Beef tripe is usually made from only the first three chambers of a cow's stomach: the rumen (blanket/flat/smooth tripe), the reticulum (honeycomb and pocket tripe), and the omasum (book/bible/leaf tripe). Abomasum (reed) tripe is seen much less frequently, owing to its glandular tissue content.
Rumen beef tripe, stomach chamber 1. Blanket or flat tripe.
Tripe may also be produced from any animal with a stomach. In some cases other names have been applied to the 'tripe' of other animals. For example tripe from pigs may be referred to as paunch.
Washed tripe is more typically known as dressed tripe. To dress the tripe the stomachs are cleaned and the fat trimmed off. It is then boiled and bleached giving it the white colour more commonly associated with tripe as seen on market stalls and in butchers shops. The task of dressing the tripe is usually carried out by a professional tripe dresser.
Dressed tripe was a popular nutritious and cheap dish for the working classes from Victorian times up until the latter half of the twentieth century. While still popular in many parts of the world today, the number of tripe eaters, and consequently the number of tripe dressers, in the UK has rapidly declined. Tripe has come to be regarded as a mere pet food as the increased affluence of post war Britain has reduced the appeal of this once staple food. In 2012, the UK Tripe Marketing Board began a campaign to persuade people to try tripe, using humour to target the under 85 demographic. This resulted in a reported 300% increase in tripe sales in some areas.
It remains a popular dish in many parts of continental Europe such as France and Italy. In France, a very popular dish, sold in most supermarkets, is 'Tripes à la mode de Caen'.
Dulot or Dulet — Eritrean and Ethiopian tripe and entrail stir-fry, containing finely chopped tripe, liver and ground beef, lamb or goat fried in clarified and spiced butter, with garlic, parsley and berbere.
Ebyenda or Byenda — word for tripe in some Bantu languages of Uganda. Tripe may be stewed, but is especially popular when cooked with matooke as a breakfast dish.
Fuqi feipian or 夫妻肺片— spicy and "numbing" (麻) Chinese cold dish made from various types of beef offal, nowadays mainly thinly sliced tendon, tripe and sometimes tongue
Guatitas — Ecuadorian and Chilean tripe stew, often served with peanut sauce in Ecuador.
Guru (food) — Zimbabwean name for tripe. Normally eaten as relish with Sadza.
Haggis — Scottish traditional dish made of a sheep's stomach stuffed with oatmeal and the minced heart, liver and lungs of a sheep. The stomach is used only as a vessel for the stuffing and is not eaten.
Khash — In Armenia the widely popular winter soup is made of boiled beef tendon and honeycomb tripe and served with lots of garlic and lavash bread.
Kista — Assyrian Cooked traditionally in a stew and stuffed with soft rice. This dish is part of a major dish known as 'Pacha' in Assyrian. 'Pacha' is also the Persian word for the feet of hooved animals but not the hoof itself. 'Pa' is Persian for 'leg' or 'foot'. The suffix 'cha' or 'cheh' refers to something small.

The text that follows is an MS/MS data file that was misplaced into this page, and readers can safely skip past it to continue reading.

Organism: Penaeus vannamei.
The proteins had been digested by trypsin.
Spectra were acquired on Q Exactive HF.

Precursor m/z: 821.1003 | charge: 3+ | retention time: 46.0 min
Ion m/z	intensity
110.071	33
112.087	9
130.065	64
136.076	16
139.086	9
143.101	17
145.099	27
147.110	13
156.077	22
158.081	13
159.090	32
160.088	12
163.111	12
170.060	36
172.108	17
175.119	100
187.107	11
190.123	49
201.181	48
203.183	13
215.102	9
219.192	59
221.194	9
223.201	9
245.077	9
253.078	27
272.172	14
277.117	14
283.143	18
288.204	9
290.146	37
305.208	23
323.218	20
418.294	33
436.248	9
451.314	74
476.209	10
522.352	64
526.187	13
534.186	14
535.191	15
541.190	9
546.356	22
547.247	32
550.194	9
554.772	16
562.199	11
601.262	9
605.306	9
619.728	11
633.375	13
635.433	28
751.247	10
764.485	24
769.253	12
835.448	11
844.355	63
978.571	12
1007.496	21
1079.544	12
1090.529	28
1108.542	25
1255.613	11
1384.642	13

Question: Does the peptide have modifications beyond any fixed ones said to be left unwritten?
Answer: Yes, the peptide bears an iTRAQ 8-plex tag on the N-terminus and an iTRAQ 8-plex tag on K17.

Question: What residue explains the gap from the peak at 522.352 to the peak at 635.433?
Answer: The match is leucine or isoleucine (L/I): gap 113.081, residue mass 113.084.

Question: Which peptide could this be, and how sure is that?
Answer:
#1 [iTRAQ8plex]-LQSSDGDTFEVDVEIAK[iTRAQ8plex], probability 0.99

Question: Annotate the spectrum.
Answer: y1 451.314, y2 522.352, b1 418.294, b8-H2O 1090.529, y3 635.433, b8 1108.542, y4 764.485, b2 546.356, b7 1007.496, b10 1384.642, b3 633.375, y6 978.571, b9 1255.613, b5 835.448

Mumbar beef or sheep tripes stuffed with rice,typical dish in Adana in southern Turkey
Niubie (Chinese: 牛瘪) A kind of Chinese Huoguo, popular in the Qiandongnan prefecture of Guizhou province in Southwest China and traditionally eaten by the Dong and Miao people. The dish includes the stomach and small intestine of a cow. Bile from the cow's gall bladder and the half-digested contents of the cow's stomach give the dish a unique, slightly bitter flavour. It can also be made with the offal of a goat, which is called Yangbie (Chinese: 羊瘪).
Skembici — Serbia, one of the oldest known dishes since 13th century.Tripe in vegetable stew with herbs, served with boiled potato.
Tripice- Croatia, stew made with Tripe, boiled with potato and bacon added for flavour.
Tripes à la mode de Caen — in Normandy. This is a traditional stew made with Tripe in the Normandy region of France. "Tripes à la mode de Caen" obey a very codified recept, preserved by the brotherhood of "La tripière d'or" that organises a competition every year to elect the world's best "Tripes à la mode de Caen" maker.
Trippa di Moncalieri — in Moncalieri city/Piedmont/Italy (tripe sausage, that could be served in thin slices with few drops of olive oil, minced parsley, garlic and a pinch of black pepper, or used mainly for "Trippa alla Savoiarda" recipe )
Trippa alla fiorentina — in Italy (fried with tomatoes and other vegetables)
Trippa alla Romana — in Italy (done with white wine and tomatoes)
Trippa alla Savoiarda — in Piedmont/Italy (stewed with vegetables, white wine, sauce from roasted beef and served covered with grated Parmigiano Reggiano/Grana Padano cheese)
Vette darmen Traditional, though now on the verge of being obsolete West-Flemish dish. The tripe is seasoned and fried in a buttered pan.
Ojree — Pakistani curry made out of finely chopped and tenderized goat tripe
Obe ata pelu Shaaki — Nigerian Stew made with large chunk of cow and goat tripe
Pepper soup with tripe — Nigerian Hot peppered liquid soup with bite-sized tripe
牛肚 / 金錢肚 (Mandarin: Niudu/Jinqiandu; Cantonese, Ngautou/Gumtsintou) — Chinese cuisine Tripe with inner lining resembling ancient Chinese coin with square hole give its name: "coin stomach". The dish is usually served steamed with spring onion and garlic sauce, or just boiled in water served with sweet soya sauce with chilli and spring onions as a dipping sauce.
Tripas à moda do Porto — tripe with white beans, in Portuguese cuisine, a dish typical of the city of Porto. It is called Dobrada elsewhere in Portugal.
Tripe soup — in Jordan. This is a stew made with Tripe and tomato sauce
In Spanish- and Portuguese-speaking countries, the close cognate "tripas" tends to denote small intestines rather than stomach lining. Dishes of this sort include:
Tacos de tripa — Mexican tacos filled with soft or crunchy fried small intestines